Compliant and subservient: Jimmy Carter's explosive critique of Tony Blair
Tony Blair's lack of leadership and timid subservience to George W Bush lie behind the ongoing crisis in Iraq and the worldwide threat of terrorism, according to the former American president Jimmy Carter."I have been surprised and extremely disappointed by Tony Blair's behaviour," he told The Sunday Telegraph.
"I think that more than any other person in the world the Prime Minister could have had a moderating influence on Washington - and he has not. I really thought that Tony Blair, who I know personally to some degree, would be a constraint on President Bush's policies towards Iraq."
In an exclusive interview, President Carter made it plain that he sees Mr Blair's lack of leadership as being a key factor in the present crisis in Iraq, which followed the 2003 invasion - a pre-emptive move he said he would never have considered himself as president.
Mr Carter also said that the Iraq invasion had subverted the fight against terrorism and instead strengthened al-Qaeda and the recruitment of terrorists.
"In many countries where I meet with leaders and private citizens there is an equating of American policy with Great Britain - with Great Britain obviously playing the lesser role.
"We now have a situation where America is so unpopular overseas that even in countries like Egypt and Jordan our approval ratings are less than five per cent. It's a shameful and pitiful state of affairs and I hold your British Prime Minister to be substantially responsible for being so compliant and subservient."
The outspoken attack by the former Democratic president shows the extent of the alienation between the Labour Party and its traditional Democrat allies in America.
It will embarrass the Prime Minister on his return from his summer family holiday in Barbados and comes as Mr Blair prepares to make a defiant speech warning his party that it risks losing the next election if it does not unite behind him.
As friends of the Prime Minister mounted frenzied briefings in his defence yesterday, the Downing Street spin machine appeared to run out of control. A statement first put out on Friday was reissued, in which Mr Blair made a desperate defence of his Government, insisting that "after nearly a decade in office the PM is convinced that his Government has the experience and authority to meet these challenges".
Later officials at Downing Street admitted that they had simply redated the identical statement before sending it out to the press.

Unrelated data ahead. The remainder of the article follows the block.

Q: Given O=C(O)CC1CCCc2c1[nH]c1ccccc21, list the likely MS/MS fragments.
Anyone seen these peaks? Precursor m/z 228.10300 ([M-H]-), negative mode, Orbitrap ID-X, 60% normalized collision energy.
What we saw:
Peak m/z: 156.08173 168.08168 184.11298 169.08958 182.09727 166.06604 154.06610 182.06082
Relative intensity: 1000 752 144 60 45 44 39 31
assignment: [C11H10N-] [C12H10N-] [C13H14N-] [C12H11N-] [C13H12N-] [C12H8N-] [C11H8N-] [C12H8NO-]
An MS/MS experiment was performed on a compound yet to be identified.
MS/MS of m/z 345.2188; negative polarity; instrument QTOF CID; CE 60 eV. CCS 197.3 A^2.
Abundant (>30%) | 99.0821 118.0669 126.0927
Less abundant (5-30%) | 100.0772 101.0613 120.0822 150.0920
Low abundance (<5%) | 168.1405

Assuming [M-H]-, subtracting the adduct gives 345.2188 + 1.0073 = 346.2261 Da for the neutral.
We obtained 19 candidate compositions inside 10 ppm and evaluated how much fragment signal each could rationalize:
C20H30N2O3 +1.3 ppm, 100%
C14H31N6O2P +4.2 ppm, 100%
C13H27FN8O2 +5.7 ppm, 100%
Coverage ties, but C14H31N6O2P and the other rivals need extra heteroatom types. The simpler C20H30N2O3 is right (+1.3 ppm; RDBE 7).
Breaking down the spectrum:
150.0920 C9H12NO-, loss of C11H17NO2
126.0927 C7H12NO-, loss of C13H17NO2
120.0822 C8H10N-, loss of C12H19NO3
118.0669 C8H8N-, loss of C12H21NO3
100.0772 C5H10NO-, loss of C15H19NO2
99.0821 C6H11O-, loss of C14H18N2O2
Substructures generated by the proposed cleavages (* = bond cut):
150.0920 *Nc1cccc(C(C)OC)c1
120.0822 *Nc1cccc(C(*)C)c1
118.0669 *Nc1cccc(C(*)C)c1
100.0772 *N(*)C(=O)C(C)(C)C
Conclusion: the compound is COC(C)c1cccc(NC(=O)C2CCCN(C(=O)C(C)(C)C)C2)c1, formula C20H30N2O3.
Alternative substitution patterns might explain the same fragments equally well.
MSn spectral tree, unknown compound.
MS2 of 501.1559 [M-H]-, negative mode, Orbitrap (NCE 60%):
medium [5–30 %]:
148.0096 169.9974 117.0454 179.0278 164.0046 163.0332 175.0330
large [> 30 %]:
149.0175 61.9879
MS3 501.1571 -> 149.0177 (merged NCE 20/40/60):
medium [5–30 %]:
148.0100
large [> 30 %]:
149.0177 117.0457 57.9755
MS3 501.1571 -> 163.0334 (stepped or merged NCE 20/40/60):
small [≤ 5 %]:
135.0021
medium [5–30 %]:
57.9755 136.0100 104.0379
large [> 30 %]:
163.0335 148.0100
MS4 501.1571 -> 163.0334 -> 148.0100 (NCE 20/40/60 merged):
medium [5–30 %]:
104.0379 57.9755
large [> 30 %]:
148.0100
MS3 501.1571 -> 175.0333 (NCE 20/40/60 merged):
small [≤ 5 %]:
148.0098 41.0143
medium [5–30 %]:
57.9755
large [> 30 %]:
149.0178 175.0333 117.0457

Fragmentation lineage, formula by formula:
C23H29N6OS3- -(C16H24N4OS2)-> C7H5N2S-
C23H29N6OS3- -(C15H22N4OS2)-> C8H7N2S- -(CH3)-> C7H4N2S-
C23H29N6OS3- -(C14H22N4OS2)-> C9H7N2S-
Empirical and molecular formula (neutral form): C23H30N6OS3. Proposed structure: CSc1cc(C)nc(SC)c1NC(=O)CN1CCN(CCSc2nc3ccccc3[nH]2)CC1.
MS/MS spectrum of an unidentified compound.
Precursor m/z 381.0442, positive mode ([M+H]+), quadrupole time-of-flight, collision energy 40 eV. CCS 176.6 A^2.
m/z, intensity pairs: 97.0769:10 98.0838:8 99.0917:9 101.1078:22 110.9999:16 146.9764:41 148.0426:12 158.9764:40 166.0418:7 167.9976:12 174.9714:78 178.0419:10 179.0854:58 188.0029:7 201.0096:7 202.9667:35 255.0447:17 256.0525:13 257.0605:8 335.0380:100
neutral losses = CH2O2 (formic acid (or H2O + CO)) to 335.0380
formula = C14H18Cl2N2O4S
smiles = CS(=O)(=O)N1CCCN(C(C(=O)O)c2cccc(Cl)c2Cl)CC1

At 81, Mr Carter - the 39th American president, from 1977 to 1981, and the winner of the 2002 Nobel Peace Prize - plainly has no intention of sitting on his porch and nodding quietly away as the sun goes down over his peanut farm. He has just published a book, Faith and Freedom, in which he savages the American administration for leading the country into insularity and intolerance.
"We've never before had an administration that would endorse pre-emptive war - that is a basic policy of going to war against another country even though our own security was not directly threatened," he said. In his book, President Carter writes: "I have been sorely tempted to launch a military attack on foreigners."
But had he still been president, he says that he would never have considered invading Iraq in 2003.
"No," he said, "I would never have ordered it. However, I wouldn't have excluded going into Afghanistan, because I think we had to strike at al-Qaeda and its leadership. But then, to a major degree, we abandoned the anti-terrorist effort and went almost unilaterally with Great Britain into Iraq."
This, Mr Carter believes, subverted the effectiveness of anti-terrorist efforts. Far from achieving peace and stability, the result has been a disaster on all fronts. "My own personal opinion is that the Iraqi people are not better off as a result of the invasion and people in America and Great Britain are not safer."
Asked why he thinks Mr Blair has behaved in the way that he has with President Bush's belligerent regime, Mr Carter said he could only put it down to timidity. Yet he confessed that he remains baffled by the apparent contrast between Mr Blair's private remarks and his public utterances.
"I really believe the reports of former leaders who were present in conversations between Blair and Bush that Blair has expressed private opinions contrary to some of the public policies that he has adopted in subservience."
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